UK begins coronavirus vaccine trial; France pledges funding
Scientists at Imperial College London will start immunizing people in Britain this week with their experimental coronavirus shot, while pharmaceutical company Sanofi and the French government announced more than 800 million euros ($890 million) in investment Tuesday as part of the worldwide race to find an effective vaccine.
About a dozen vaccine candidates are currently in the early stages of testing in thousands of people. There are no guarantees any will work but there’s increasing hope that at least some could be ready by the end of the year.
Many scientists have warned that the pandemic that has already infected at least 8 million people and killed over 437,000 worldwide might only be stopped with an effective vaccine, which typically takes years to develop.
In a statement, the British government said 300 healthy people will be immunized with two doses of the COVID-19 vaccine candidate developed at Imperial, which has been backed by 41 million pounds ($51 million) in government funding.
Robin Shattock, who is leading the vaccine research at Imperial, said the advantage of their vaccine is the small amount required: their dose is one-hundredth of the dose being tested by the NIH and Moderna Inc. That means millions of doses could be relatively quickly manufactured.
“If the U.K. government wants to purchase enough vaccine for the U.K. population, we already have that infrastructure in place to deliver that in the first two quarters of next year,” he said.
Sanofi, meanwhile, is working on a vaccine that it hopes to test on humans later this year and win approval next year.
The company pledged Tuesday to invest 610 million euros ($680 million) in a vaccine production site and a new vaccine research center in France, to be able to produce in greater scale and “quickly respond to future pandemic risks.”
French President Emmanuel Macron visited a Sanofi lab Tuesday alongside CEO Paul Hudson and announced 200 million euros in government investments to reduce France’s dependence on other countries for vaccines and other medicines.
Macron said France will “relocalize” production of some drugs as part of broader government efforts to revive the virus-battered economy and bring more manufacturing production back to France.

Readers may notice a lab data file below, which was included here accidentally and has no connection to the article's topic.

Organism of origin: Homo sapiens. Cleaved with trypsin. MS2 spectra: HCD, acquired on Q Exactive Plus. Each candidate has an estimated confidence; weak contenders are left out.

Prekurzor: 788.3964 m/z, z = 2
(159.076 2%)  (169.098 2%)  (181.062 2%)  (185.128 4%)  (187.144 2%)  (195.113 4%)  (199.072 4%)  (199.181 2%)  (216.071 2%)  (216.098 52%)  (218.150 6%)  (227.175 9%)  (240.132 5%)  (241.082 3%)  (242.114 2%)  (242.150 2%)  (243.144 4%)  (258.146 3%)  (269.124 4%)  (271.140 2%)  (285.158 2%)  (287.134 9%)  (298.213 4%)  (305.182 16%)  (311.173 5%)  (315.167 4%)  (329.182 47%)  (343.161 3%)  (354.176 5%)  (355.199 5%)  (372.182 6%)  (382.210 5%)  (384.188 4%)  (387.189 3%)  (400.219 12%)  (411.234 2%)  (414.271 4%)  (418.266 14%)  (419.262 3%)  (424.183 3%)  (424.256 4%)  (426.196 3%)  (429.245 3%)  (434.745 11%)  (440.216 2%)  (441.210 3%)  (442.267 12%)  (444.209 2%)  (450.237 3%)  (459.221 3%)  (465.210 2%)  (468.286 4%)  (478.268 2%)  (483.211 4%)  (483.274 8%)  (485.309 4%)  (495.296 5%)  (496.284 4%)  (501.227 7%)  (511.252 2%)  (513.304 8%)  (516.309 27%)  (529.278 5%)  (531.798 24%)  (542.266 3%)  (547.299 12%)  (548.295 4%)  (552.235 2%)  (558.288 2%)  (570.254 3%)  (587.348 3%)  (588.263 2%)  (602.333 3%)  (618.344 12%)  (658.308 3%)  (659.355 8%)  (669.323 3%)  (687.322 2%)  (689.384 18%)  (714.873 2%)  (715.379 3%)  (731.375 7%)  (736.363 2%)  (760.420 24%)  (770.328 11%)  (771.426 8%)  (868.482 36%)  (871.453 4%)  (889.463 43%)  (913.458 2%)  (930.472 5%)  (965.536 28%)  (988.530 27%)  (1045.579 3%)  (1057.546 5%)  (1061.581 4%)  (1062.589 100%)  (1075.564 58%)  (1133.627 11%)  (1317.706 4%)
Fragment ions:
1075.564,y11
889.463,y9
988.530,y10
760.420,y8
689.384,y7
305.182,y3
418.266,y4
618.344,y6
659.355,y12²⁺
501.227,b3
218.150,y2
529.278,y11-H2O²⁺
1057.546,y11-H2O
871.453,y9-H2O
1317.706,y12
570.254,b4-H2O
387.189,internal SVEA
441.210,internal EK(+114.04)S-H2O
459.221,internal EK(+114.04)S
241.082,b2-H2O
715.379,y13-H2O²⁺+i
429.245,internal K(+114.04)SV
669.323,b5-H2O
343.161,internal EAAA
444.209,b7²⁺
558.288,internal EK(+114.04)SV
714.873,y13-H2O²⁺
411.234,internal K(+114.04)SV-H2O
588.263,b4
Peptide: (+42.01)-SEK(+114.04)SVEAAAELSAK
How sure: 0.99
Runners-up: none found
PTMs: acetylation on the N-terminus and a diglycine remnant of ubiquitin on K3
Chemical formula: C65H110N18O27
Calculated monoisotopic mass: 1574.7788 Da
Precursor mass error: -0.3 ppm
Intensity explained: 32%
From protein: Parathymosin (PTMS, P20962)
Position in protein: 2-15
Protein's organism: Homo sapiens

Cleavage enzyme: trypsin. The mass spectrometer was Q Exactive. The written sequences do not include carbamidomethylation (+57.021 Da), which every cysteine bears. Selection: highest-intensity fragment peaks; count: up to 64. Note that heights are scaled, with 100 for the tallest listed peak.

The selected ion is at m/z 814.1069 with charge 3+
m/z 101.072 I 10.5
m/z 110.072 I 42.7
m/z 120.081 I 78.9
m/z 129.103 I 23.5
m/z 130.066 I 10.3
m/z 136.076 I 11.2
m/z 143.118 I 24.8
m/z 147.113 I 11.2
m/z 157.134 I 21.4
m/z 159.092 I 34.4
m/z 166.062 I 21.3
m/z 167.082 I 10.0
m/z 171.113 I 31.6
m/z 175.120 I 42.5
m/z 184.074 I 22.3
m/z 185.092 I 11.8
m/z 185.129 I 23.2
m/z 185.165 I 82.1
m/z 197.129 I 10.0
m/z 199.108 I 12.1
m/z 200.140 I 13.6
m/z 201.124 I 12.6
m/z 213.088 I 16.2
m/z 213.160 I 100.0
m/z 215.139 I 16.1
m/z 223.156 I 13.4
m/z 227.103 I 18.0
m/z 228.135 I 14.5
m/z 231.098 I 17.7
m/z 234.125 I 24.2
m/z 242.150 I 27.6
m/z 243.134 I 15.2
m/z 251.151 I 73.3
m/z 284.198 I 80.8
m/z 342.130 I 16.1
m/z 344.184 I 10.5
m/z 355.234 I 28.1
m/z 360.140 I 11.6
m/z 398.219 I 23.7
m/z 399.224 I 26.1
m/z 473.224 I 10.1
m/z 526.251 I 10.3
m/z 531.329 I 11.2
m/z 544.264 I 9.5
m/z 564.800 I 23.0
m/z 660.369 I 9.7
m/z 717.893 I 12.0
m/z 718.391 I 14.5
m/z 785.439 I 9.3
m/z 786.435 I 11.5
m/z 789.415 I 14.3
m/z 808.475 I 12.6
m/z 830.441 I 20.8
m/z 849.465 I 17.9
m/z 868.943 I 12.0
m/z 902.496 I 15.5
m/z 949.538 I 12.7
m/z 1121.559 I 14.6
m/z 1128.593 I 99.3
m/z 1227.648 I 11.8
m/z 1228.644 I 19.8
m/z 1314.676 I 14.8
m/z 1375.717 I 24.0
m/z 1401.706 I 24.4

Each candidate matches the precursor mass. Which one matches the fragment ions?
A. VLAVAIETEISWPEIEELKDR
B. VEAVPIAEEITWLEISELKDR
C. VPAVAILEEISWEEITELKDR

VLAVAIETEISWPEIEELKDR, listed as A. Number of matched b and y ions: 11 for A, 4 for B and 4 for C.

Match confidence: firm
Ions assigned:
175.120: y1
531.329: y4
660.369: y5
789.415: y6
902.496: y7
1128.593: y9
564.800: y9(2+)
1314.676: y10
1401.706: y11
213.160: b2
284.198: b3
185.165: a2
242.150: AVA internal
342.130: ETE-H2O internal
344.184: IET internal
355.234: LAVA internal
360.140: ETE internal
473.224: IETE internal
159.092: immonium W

Last month, Sanofi prompted outrage in France by promising to give the United States first access to the company’s eventual vaccine, because the U.S. had invested more in its research. Sanofi later backtracked and said it would be available in all countries.
Macron has pushed for vaccines to be considered a “common good” for humanity that must not be subject to market pressures.
The Imperial vaccine uses synthetic strands of genetic code based on the virus. Once injected into the muscle, the body’s own cells are instructed to make copies of a spiky protein on the coronavirus. That should in turn trigger an immune response so the body can fight off any future COVID-19 infection.
Dr. Doug Brown, chief executive of the British Society for Immunology, said the technology used by Imperial College London should theoretically lead to long-term immunity against the coronavirus but now needs to go through rigorous testing. He was not linked to the trial.
Oxford University recently began an advanced study involving 10,000 volunteers, and the U.S. is preparing for even larger studies in July that involve 30,000 people each testing different candidates, including Oxford’s and one made by the National Institutes of Health and Moderna Inc.
Scientists have never created vaccines from scratch this fast and it’s far from clear that any will ultimately prove safe and effective. Still, numerous countries, including Britain, France, Germany, the Netherlands, and the U.S., have already placed advance orders for millions of vaccines.
Shattock said the Imperial vaccine, if effective, would not be licensed to any particular pharmaceutical, but various manufacturing partners around the world would be given permission to produce it as part of a “social business” that does not make any profits.
“We can’t provide it at no cost because it takes money to make,” he said. “We’ll provide it at cost of goods with a small percentage —and that small percentage will vary depending on the economic status of the country.”
The World Health Organization noted Monday about 100,000 new infections have been reported every day for the past two weeks and that relaxed lockdown restrictions in many countries have led to a new surge of cases.
Charlton reported from Paris. Catherine Gaschka in Marcy-L’Etoile, France contributed to this report.